As I keep my blog on life support while I remain in the Afghan theater, I hope—more or less—to alternate posts with observations on life here behind the wire with more of my conventional posts, featuring photos taken from this past summer and earlier. Today’s post has been surprisingly difficult for which to gather information, intensified by the fact that I have no other outlet while at a base in Afghanistan. But I’m now prepared to show one of the most potent examples used today of a means for individual districts in urbanized areas to assert some level of self-governance.
Metropolitan America today comprises such a patchwork of neighborhood associations—many of which duplicate the functions of municipal government—that it’s hard to believe that these now ubiquitous civic groups were relatively uncommon just forty years ago. In his article “Revolution or Evolution?” from the quarterly journal Regulation (also available under the title “The Rise of Private Neighborhood Associations: Revolution or Evolution?” in the book The Property Tax, Land Use, and Land Use Regulation edited by Dick Netzer), William A. Fischel wrote that private associations as we know them today originated in the condominium boom of the 1970s, principally to pool community resources in the governance of shared space, but their subsequent proliferation embraced communities of single-family houses, while their overall supervisory scope ballooned as well. In some communities, they have served simply as a means of consolidating the sentiments of the residents of a neighborhood in response to any changes implemented in municipal government services, or—more often than not—changes in zoning and land use. Elsewhere, neighborhood associations have assumed a broad array of duties under the political aegis of common area maintenance, and in the process they have accrued an incredible amount of power. Many neighborhood associations already perform functions that have traditionally fallen under the responsibility of municipal government: as Fischel points out, “They collect garbage and remove snow; they provide local infrastructure such as roads, sidewalks, and sewers; they regulate land-use and occupancy; and they provide collective services such as recreation and sometimes even health-maintenance for their residents.” Some cities, as Fischel observes, even contract with the neighborhood association so that the latter can provide those services through the association’s revenues, while the City then provides members a break on their local taxes.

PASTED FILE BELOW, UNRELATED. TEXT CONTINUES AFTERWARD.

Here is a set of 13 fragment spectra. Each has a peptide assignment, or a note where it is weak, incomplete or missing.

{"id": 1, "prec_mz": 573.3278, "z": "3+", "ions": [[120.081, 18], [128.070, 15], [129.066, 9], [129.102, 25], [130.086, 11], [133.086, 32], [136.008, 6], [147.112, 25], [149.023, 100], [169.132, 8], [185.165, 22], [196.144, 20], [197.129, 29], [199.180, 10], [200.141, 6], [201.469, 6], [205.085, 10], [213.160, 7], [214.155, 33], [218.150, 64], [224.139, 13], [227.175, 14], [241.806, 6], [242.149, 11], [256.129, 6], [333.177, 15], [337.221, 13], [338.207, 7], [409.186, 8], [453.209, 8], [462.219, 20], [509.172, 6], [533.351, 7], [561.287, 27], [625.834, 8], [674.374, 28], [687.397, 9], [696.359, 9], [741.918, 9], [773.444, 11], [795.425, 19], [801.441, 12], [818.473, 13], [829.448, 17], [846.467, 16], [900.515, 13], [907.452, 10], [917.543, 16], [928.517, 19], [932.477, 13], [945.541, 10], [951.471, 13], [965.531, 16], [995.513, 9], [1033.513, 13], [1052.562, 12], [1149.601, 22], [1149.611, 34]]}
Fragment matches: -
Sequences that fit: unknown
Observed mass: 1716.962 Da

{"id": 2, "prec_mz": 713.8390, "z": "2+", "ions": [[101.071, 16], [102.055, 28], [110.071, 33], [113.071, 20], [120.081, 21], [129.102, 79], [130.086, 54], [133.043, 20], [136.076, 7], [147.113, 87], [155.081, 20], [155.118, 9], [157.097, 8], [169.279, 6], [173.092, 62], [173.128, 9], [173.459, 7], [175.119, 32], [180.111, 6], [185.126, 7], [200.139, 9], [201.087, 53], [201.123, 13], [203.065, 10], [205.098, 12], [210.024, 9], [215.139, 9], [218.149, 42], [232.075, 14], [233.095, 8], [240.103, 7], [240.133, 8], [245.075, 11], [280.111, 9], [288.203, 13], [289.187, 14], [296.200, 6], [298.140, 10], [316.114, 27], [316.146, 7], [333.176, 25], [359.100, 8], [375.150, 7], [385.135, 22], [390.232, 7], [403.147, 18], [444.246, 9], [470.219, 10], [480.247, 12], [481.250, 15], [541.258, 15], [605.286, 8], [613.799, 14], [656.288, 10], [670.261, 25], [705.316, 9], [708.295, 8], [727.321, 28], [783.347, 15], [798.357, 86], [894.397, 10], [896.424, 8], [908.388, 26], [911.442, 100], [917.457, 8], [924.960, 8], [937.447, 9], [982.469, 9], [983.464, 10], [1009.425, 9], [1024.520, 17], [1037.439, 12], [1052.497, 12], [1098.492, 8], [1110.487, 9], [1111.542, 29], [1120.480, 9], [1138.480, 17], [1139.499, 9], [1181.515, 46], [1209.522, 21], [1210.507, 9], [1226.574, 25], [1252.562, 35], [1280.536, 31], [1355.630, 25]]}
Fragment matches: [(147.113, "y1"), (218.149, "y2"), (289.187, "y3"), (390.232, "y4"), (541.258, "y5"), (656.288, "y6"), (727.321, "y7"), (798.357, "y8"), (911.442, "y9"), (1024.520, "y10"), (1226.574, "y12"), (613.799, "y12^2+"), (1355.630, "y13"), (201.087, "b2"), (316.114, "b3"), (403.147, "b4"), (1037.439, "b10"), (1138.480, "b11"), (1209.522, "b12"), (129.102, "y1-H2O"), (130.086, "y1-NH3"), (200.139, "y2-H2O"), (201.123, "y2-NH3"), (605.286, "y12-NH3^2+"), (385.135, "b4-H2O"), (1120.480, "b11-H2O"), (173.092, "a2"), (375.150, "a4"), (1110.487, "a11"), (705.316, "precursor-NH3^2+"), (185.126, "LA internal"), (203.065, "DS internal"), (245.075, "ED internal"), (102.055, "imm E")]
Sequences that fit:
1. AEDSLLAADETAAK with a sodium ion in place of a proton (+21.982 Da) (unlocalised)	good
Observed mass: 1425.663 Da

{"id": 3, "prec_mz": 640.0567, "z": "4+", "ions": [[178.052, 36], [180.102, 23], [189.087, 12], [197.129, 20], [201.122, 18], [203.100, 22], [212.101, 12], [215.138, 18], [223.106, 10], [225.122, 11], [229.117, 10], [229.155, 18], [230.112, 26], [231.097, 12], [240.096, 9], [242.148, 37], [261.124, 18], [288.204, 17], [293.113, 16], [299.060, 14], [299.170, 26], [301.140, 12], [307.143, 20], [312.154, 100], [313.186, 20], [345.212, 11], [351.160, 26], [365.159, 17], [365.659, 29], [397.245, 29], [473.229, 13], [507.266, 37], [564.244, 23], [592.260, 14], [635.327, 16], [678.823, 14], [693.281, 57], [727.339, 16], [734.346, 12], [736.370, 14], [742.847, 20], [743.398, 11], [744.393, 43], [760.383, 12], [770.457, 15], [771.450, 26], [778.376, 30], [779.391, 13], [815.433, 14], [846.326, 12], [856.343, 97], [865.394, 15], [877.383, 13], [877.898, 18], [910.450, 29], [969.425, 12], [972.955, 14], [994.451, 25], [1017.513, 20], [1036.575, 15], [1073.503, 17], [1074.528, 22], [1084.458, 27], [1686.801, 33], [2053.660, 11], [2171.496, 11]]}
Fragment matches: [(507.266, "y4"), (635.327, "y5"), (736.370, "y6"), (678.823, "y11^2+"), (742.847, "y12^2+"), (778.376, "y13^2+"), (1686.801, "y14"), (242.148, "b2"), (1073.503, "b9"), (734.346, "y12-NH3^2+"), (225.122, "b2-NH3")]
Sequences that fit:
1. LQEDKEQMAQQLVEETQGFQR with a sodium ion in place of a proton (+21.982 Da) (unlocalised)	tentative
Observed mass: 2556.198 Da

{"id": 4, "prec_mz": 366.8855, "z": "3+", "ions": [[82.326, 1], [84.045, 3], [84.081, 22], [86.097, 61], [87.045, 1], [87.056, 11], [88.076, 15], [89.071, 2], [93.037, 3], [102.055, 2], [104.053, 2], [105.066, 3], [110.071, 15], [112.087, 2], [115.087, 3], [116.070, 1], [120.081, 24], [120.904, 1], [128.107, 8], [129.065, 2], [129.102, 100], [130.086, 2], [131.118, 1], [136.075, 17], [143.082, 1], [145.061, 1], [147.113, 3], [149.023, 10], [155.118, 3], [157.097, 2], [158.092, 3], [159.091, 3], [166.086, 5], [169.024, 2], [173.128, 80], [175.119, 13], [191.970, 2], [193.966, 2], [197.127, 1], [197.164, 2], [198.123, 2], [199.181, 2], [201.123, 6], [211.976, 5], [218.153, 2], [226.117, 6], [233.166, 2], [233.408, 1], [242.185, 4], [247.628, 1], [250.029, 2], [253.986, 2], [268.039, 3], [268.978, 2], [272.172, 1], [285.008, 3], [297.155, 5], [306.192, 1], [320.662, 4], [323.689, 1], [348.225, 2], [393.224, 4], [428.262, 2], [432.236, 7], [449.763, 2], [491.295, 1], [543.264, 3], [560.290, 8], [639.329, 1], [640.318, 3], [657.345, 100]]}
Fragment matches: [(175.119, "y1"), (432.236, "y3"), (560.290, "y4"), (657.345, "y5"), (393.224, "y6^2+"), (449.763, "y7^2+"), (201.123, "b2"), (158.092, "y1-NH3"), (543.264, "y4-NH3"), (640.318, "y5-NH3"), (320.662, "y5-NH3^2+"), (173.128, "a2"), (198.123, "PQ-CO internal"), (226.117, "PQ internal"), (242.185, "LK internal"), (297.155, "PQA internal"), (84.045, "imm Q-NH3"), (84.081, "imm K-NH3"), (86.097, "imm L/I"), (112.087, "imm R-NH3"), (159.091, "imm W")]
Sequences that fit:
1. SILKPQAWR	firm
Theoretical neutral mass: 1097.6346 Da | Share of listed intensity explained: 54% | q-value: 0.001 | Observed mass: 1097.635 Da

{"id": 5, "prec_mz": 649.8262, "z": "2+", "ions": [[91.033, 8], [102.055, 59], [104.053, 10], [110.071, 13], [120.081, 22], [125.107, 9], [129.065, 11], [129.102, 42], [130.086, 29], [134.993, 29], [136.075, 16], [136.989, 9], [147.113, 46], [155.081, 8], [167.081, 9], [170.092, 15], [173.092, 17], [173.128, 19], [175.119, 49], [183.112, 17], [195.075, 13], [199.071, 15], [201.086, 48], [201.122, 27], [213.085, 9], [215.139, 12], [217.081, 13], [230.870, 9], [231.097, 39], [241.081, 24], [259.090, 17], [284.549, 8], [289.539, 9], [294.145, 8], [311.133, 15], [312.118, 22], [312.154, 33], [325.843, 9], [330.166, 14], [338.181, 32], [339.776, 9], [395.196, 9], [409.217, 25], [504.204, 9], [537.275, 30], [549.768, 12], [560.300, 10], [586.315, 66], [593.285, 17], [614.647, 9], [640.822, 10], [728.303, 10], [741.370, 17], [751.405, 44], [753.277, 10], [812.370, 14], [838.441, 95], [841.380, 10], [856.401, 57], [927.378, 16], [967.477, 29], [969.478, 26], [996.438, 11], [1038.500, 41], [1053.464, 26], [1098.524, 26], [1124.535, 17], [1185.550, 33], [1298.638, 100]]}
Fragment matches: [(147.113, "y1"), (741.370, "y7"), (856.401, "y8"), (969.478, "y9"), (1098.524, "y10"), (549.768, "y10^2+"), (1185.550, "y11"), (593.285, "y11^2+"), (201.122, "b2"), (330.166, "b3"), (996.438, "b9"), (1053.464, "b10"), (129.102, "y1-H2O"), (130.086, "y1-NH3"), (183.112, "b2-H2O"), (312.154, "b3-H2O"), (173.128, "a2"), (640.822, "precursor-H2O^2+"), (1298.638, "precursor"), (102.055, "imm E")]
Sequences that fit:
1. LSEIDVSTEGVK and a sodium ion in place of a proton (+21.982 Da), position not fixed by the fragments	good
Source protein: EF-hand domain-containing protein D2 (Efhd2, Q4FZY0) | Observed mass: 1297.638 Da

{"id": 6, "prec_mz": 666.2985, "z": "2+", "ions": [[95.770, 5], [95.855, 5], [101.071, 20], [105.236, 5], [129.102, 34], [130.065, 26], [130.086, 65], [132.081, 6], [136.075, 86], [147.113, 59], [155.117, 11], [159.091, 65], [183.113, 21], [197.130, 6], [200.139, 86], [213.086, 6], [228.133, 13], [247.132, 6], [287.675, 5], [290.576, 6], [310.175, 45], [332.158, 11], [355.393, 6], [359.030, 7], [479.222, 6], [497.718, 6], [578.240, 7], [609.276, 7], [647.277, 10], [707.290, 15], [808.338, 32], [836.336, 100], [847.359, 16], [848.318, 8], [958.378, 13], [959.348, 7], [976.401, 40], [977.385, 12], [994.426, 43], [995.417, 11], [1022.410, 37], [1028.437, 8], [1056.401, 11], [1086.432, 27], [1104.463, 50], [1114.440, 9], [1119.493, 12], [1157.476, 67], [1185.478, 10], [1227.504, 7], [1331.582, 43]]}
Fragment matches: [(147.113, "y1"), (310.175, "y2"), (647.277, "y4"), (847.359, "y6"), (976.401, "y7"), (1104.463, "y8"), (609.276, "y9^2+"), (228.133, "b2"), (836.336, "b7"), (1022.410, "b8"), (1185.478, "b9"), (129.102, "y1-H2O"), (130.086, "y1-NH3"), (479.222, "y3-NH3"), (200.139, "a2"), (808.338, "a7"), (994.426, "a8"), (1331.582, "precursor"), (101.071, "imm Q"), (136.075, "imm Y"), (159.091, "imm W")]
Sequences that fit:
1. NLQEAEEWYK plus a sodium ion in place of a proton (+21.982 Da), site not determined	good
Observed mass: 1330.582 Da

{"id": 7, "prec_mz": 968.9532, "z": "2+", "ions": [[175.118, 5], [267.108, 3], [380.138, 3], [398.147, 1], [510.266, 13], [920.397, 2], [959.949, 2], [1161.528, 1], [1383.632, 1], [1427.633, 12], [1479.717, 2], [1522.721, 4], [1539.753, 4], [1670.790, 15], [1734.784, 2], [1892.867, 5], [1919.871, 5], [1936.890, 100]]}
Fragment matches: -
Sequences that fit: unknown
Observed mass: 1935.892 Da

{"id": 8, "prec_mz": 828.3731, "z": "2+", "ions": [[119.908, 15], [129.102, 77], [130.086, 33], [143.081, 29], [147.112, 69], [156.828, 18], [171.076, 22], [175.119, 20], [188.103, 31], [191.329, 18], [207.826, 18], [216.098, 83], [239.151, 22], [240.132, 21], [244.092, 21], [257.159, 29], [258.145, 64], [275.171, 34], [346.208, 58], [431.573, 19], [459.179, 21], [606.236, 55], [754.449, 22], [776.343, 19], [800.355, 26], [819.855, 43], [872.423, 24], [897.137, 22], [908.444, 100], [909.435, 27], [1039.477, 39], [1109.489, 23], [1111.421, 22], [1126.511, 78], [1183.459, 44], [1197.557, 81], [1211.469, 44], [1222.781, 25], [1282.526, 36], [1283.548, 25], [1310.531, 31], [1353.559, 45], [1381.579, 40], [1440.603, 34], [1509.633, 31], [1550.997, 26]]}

Perhaps most significantly for the focus of this article, these associations of homeowners have emerged in neighborhoods that predate the very political concept, sometimes by more than a century. They offer a means of protecting the interests, and, most saliently, the property values, of the individuals who live or own real estate within a specific association’s boundaries. Several months ago I wrote a two-part article called “There Goes the Neighborhood”, focusing upon the maturely established Garden District Civic Association in Baton Rouge and the semantic differences between the more traditional term “neighborhood” and the more contemporary “subdivision”. The bottom-up level of control (dare I call it “grassroots”?) that this Baton Rouge association has been able to wield through the consolidation of three smaller historic districts has, to a certain degree, shielded it from the disinvestment and visible economic decay that some of the other neighborhoods around it have suffered. Today, Baton Rouge’s Garden District stands as the most affluent old neighborhood in the metropolitan area—a sharp contrast from the broadly upper middle class “subdivisions” on the city’s outskirts.
The “Garden District” name in Baton Rouge owes a great deal to its larger, splashier city 80 miles to the southeast, New Orleans, whose own Garden District remains one of the preeminent collections of southern mansions, many of them antebellum, in the country. It is a celebrated tourist attraction in a city that has more than its share of curiosities for the outsider. Needless to say, it has a powerful vehicle for organizing and prioritizing the interests of its residents in the Garden District Association. New Orleans’ Garden District Association epitomizes Fischel’s example of a neighborhood association broadly assuming duties prescribed to municipal governments: it has drafted its own zoning guidelines, it helped to confer authority to the Historic District Landmarks Commission for all development changes, and it monitors the area within its boundaries through the Garden District Security Patrol. Essentially, it mitigates some of the onus to the City of New Orleans in providing services to the area, and it funds these services exclusively through the dues of its residents. Fischel notes, however, that no city has completely surrendered its responsibilities to a neighborhood association. They can’t. City cops still retain law enforcement authority over neighborhood security patrols; mayors and city councils could not contract away law enforcement or zoning/land-use control to a neighborhood association, even if they wanted to.